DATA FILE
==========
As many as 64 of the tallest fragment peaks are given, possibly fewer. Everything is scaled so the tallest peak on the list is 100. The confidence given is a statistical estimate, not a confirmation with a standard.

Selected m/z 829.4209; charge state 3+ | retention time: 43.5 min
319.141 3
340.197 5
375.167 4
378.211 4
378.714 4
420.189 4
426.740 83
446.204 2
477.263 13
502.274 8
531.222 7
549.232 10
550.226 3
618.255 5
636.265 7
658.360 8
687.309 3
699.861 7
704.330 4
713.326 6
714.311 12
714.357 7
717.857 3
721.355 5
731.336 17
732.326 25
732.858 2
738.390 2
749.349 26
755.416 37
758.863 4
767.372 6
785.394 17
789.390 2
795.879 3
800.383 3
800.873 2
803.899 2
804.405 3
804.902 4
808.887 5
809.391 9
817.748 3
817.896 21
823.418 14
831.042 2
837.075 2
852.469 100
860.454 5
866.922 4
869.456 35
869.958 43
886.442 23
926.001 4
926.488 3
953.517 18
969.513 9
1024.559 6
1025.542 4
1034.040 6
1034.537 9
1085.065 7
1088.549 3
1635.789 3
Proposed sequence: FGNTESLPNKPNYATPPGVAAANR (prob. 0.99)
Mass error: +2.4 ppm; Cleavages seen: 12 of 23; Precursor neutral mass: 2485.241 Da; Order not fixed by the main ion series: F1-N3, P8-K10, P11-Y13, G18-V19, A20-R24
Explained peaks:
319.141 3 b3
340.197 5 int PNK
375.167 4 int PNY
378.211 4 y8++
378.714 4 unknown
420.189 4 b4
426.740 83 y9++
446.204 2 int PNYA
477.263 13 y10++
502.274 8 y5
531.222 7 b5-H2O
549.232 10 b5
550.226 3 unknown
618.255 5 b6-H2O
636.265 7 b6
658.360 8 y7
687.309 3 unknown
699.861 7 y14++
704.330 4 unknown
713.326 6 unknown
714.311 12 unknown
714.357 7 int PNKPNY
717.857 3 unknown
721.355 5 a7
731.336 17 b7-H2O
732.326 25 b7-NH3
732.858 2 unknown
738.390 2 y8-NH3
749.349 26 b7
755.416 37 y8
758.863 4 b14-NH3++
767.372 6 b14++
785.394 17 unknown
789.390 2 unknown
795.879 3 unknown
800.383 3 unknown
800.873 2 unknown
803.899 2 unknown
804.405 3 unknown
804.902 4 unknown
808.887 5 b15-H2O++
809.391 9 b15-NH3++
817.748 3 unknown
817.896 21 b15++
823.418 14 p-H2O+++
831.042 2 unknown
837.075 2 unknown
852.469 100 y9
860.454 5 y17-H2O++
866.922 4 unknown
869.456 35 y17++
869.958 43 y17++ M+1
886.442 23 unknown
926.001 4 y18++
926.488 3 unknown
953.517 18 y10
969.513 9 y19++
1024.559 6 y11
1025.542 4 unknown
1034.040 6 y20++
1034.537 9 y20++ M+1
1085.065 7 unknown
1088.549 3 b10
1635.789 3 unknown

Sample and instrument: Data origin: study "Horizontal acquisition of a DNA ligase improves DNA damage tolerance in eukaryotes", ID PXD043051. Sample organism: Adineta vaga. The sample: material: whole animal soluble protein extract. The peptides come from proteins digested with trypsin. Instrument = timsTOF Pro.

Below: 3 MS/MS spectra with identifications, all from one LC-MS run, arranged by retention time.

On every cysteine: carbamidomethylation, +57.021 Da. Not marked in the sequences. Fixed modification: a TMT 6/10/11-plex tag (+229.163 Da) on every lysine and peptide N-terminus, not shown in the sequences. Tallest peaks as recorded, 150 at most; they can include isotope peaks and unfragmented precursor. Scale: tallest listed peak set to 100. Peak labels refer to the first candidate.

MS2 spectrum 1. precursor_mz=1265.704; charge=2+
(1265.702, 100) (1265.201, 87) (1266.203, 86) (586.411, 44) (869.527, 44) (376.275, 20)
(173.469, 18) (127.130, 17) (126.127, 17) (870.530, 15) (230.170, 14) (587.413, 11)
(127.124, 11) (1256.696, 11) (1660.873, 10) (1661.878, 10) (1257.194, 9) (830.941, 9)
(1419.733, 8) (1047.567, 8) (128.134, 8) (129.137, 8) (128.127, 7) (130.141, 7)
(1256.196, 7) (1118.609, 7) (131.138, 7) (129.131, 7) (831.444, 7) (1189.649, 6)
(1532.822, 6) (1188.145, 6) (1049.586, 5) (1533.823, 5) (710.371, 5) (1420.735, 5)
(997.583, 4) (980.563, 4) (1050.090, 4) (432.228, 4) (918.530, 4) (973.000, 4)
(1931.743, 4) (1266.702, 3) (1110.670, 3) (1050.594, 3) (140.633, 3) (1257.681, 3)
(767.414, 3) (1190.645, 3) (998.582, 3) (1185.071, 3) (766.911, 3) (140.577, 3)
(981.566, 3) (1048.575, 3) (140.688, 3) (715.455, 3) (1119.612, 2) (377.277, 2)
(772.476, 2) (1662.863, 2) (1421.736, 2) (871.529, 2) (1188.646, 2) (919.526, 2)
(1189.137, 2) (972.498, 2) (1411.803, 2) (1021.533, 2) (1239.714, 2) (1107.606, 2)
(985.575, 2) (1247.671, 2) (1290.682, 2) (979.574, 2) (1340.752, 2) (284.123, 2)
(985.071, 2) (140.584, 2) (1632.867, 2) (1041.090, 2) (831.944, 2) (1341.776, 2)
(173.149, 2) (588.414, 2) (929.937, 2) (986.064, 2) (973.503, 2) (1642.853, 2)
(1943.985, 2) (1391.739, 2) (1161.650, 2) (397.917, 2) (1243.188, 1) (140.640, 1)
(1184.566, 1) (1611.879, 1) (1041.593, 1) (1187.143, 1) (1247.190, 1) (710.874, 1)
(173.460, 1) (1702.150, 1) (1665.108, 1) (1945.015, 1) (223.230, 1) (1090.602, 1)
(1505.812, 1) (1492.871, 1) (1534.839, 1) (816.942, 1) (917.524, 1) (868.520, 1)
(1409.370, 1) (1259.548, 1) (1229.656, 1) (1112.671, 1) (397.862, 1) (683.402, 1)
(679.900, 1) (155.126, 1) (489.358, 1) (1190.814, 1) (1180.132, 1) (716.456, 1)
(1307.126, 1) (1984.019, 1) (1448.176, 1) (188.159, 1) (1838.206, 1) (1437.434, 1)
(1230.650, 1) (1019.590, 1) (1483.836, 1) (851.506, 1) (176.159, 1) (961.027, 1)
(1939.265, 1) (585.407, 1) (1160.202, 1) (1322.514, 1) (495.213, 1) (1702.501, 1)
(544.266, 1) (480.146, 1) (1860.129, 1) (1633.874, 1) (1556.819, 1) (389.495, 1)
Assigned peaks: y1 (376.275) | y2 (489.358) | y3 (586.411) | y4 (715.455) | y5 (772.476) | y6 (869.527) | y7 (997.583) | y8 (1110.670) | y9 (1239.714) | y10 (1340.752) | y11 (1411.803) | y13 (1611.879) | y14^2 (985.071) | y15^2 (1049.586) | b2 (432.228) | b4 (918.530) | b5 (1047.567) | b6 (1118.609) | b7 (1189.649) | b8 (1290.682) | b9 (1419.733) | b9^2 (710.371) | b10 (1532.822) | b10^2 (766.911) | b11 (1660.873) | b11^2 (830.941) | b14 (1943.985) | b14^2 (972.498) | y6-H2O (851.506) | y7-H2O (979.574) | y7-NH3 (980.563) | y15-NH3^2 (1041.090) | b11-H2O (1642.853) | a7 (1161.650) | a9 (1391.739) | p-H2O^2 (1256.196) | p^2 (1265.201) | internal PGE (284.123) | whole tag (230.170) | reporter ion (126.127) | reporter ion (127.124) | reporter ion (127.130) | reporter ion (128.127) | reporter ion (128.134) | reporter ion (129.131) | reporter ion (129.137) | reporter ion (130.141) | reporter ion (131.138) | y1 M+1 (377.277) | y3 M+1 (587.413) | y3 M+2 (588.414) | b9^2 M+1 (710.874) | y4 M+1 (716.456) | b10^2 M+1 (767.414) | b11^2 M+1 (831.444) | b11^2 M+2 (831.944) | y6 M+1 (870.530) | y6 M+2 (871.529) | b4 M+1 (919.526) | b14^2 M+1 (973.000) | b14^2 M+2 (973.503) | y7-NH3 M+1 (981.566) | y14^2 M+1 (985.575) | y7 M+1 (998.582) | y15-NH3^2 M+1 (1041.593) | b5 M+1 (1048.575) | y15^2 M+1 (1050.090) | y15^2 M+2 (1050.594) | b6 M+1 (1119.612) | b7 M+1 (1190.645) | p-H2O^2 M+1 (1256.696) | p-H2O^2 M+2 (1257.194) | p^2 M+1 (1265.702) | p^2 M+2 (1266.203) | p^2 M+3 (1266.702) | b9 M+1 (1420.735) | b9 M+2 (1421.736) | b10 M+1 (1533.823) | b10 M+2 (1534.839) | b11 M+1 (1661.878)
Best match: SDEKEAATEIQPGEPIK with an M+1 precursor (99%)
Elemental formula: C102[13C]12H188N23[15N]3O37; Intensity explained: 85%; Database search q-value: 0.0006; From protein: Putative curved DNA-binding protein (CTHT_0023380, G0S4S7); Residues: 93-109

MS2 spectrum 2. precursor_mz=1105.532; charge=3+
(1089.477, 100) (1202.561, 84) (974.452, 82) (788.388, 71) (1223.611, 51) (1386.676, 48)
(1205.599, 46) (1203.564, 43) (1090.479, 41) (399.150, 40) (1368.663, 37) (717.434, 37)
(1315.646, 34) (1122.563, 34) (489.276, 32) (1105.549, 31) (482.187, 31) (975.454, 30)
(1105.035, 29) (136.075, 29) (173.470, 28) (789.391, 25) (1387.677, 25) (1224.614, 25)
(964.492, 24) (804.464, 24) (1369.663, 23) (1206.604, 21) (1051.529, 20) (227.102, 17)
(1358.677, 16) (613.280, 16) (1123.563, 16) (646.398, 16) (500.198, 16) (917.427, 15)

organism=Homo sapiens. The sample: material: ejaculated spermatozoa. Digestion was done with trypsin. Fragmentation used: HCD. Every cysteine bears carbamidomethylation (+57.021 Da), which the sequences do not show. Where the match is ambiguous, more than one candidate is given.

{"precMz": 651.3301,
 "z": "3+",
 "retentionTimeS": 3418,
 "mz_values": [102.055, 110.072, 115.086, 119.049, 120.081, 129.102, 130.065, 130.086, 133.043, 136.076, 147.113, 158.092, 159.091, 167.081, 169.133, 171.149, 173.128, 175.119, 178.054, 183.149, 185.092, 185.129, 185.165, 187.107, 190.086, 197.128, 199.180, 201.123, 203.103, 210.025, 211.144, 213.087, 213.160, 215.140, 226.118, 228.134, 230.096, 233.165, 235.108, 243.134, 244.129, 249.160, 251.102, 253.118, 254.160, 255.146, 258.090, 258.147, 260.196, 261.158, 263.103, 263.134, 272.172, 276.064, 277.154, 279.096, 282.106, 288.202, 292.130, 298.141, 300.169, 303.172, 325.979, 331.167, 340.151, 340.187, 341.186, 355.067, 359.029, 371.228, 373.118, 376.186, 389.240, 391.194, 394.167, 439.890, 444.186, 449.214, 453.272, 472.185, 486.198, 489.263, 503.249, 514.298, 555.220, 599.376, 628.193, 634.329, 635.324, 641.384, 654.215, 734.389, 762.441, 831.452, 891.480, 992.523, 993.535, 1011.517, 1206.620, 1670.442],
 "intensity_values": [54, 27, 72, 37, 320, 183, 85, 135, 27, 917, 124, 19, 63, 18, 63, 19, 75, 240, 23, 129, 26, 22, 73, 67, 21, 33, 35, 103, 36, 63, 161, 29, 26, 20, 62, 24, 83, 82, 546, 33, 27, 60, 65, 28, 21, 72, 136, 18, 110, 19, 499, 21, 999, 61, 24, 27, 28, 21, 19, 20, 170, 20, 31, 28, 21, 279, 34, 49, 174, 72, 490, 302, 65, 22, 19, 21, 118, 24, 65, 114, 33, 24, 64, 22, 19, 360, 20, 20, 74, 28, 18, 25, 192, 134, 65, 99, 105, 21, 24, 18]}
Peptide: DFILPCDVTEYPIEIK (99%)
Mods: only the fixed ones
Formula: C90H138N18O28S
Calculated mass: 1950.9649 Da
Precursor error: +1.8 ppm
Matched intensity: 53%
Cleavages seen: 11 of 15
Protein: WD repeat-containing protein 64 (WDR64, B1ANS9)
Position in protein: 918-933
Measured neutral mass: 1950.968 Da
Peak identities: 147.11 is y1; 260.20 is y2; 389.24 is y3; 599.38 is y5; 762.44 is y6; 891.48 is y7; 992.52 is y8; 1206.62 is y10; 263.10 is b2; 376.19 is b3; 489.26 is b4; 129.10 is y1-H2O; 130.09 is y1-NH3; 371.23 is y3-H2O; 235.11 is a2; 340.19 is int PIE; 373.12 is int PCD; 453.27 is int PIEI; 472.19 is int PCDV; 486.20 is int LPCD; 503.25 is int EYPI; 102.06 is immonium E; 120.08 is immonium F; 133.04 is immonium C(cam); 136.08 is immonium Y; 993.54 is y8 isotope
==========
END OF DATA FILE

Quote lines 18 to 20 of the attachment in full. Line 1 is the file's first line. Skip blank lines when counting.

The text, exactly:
658.360 8
687.309 3
699.861 7